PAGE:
Drought Of Hiding: Hundreds Of Ancient Fossils Found In Exposed River Bed
BUENOS AIRES, Argentina – An acute drought in Argentina has dried up the Salado river and exposed the river bed resulting in the discovery of 10,000-year-old fossilized remains.
The river in the Partido of Junin region in Buenos Aires was severely affected due to droughts that have hit the region since December 2020.
Jose Maria Marchetto, the coordinator of the municipal palaeontological Museum Legado del Salado, located in Junin, says that so far 200 fossils have been found in the area.
The remains of a toxodon were also found, which means “bow tooth” in reference to the curvature of their teeth.“It was a herbivorous animal, also from South America and its main characteristic is an arc-shaped tooth,” said Marchetto.
During this drought, the fossilized remains of macrauchenia (a large, long-necked, long-limbed, three-toed native South American mammal) were found. As per Marchetto, this species was similar to a lama but bigger and heavier as it was around 1,000 kilograms and had “a short trunk and three toes”.
Hundreds of fossilized remains from glyptodonts, which are similar to today’s armadillos, megatherium, and were the giant ancestors of sloths, as well as stegomastodon fossils, from the ancestor of today’s elephants, were also discovered.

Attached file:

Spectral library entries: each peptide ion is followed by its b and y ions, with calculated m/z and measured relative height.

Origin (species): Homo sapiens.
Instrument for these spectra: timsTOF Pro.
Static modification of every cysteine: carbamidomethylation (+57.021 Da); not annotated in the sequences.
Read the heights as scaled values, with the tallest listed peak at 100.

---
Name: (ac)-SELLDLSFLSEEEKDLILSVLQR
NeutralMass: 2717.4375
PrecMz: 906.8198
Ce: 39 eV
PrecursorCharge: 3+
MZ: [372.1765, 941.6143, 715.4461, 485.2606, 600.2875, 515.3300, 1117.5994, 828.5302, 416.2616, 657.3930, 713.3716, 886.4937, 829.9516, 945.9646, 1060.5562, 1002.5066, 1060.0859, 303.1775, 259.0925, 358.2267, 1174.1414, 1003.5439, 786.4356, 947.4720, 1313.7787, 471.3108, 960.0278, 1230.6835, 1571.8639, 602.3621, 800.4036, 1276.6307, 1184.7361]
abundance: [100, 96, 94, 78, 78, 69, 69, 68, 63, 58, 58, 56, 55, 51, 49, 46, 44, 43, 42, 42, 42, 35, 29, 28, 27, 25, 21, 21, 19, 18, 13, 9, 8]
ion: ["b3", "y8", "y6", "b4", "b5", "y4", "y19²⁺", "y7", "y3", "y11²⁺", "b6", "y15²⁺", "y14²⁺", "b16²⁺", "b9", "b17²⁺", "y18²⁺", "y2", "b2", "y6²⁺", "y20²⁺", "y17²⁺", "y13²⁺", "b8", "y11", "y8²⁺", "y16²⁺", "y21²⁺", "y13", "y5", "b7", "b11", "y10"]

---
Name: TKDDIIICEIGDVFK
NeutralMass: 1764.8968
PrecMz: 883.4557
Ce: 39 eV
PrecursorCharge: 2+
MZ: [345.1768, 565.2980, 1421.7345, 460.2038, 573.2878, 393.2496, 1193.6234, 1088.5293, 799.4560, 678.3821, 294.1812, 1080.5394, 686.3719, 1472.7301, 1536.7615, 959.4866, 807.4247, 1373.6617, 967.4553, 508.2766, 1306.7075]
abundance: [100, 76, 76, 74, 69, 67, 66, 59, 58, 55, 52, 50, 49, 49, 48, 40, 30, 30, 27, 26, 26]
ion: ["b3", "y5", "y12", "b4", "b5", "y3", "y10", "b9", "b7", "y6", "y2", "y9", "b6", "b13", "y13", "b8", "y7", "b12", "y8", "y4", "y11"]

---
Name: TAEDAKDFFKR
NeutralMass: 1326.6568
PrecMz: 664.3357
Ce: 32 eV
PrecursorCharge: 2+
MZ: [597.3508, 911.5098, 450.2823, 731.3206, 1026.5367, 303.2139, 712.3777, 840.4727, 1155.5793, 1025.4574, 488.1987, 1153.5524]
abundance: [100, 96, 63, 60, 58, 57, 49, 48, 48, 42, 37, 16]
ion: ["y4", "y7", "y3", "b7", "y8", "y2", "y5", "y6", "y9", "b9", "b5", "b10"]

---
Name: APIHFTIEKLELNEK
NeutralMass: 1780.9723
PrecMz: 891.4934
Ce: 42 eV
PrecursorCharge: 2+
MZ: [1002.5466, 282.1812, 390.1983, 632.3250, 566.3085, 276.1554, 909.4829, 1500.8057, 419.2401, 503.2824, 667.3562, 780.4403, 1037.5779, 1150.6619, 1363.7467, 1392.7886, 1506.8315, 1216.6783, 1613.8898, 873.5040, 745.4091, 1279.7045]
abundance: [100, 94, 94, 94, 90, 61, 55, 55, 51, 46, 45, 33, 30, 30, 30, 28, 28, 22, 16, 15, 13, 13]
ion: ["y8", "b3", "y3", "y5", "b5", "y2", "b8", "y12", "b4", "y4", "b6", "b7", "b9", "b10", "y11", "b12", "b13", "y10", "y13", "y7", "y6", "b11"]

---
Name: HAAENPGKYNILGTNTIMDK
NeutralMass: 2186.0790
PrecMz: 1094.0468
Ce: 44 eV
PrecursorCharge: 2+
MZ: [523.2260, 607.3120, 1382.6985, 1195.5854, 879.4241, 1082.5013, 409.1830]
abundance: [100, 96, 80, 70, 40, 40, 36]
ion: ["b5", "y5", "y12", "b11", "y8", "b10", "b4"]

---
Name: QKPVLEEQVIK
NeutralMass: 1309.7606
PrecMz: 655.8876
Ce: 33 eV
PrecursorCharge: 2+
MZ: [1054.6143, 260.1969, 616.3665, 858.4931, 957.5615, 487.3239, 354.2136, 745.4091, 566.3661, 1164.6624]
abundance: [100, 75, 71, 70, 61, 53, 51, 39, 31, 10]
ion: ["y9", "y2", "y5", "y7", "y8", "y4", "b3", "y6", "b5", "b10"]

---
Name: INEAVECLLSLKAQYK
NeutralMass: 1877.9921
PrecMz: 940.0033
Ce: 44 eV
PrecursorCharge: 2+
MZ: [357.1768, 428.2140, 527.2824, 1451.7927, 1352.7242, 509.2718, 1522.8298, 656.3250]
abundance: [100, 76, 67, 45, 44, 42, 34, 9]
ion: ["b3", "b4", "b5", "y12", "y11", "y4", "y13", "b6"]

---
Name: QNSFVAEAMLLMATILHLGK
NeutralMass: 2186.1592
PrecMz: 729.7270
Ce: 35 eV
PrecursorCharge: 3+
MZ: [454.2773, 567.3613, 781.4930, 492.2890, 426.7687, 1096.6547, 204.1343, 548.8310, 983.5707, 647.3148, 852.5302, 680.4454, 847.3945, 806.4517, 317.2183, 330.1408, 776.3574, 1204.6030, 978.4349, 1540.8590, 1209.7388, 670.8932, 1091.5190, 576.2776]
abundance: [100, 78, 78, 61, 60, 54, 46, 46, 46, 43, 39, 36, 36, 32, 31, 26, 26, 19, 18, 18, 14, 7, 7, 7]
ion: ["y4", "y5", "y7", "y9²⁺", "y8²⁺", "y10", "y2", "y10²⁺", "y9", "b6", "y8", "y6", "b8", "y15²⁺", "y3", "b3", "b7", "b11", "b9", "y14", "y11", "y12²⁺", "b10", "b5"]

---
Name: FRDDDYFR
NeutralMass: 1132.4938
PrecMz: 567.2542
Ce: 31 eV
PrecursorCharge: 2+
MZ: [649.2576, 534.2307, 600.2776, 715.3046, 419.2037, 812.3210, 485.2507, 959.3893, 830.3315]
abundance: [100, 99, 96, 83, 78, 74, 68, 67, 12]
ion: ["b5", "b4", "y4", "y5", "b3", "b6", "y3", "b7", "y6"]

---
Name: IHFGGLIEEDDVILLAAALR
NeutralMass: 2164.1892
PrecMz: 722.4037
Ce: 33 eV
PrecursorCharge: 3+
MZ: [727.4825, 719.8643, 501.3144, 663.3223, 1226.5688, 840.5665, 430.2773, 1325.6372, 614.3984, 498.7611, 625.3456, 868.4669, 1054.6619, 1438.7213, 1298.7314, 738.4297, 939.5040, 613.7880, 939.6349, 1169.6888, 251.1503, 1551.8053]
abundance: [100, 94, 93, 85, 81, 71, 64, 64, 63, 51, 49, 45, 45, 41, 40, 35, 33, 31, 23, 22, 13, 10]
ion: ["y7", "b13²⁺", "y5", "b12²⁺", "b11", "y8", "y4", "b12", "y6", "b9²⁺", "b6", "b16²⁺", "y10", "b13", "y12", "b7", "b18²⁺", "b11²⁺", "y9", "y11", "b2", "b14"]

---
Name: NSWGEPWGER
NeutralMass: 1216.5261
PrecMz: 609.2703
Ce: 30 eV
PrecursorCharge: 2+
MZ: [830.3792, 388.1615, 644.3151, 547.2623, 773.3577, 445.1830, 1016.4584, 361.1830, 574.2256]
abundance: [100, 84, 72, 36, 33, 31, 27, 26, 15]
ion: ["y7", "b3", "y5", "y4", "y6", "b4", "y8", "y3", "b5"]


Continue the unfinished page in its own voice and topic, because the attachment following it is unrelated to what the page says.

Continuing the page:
As the remains can easily be seen, thanks to the low water levels of the Salado river, some people are taking them, and the experts are concerned because there have been some areas, where the locals have pillaged the better remains.
“People find these pieces and just for the curiosity they take them from there. But we are concerned because we have found excavations, such as in the place where the tusk of the elephant ancestor was found, that were ready to be rescued, among other excavations” explains Marchetto.
Museum Legado del Salado informed the local public about the stolen fossil remains on their Facebook page.
“All this activity is illegal, fossils can’t be removed by people who don’t have the permits and knowledge to do so,” the museum authorities wrote. “In addition, the fossils have no economic value and are not a private collection of anyone, the fossils belong to our city and the museum is the place they should go to.”
The current laws pertaining to national heritage in Argentina state that fossilized remains have no economic value, cannot be sold and should be unearthed only with proper permission. It is therefore illegal to remove them.
Sometimes, people are not informed about that law and take the fossilized remains out of curiosity, and Marchetto has asked citizens to give any remains found to the museum.
The museum also warned that taking fossils could be considered as an act of vandalism and could be punished with fines and even prison in some cases.
(Edited by Ojaswin Kathuria and Vaibhav Vishwanath Pawar.)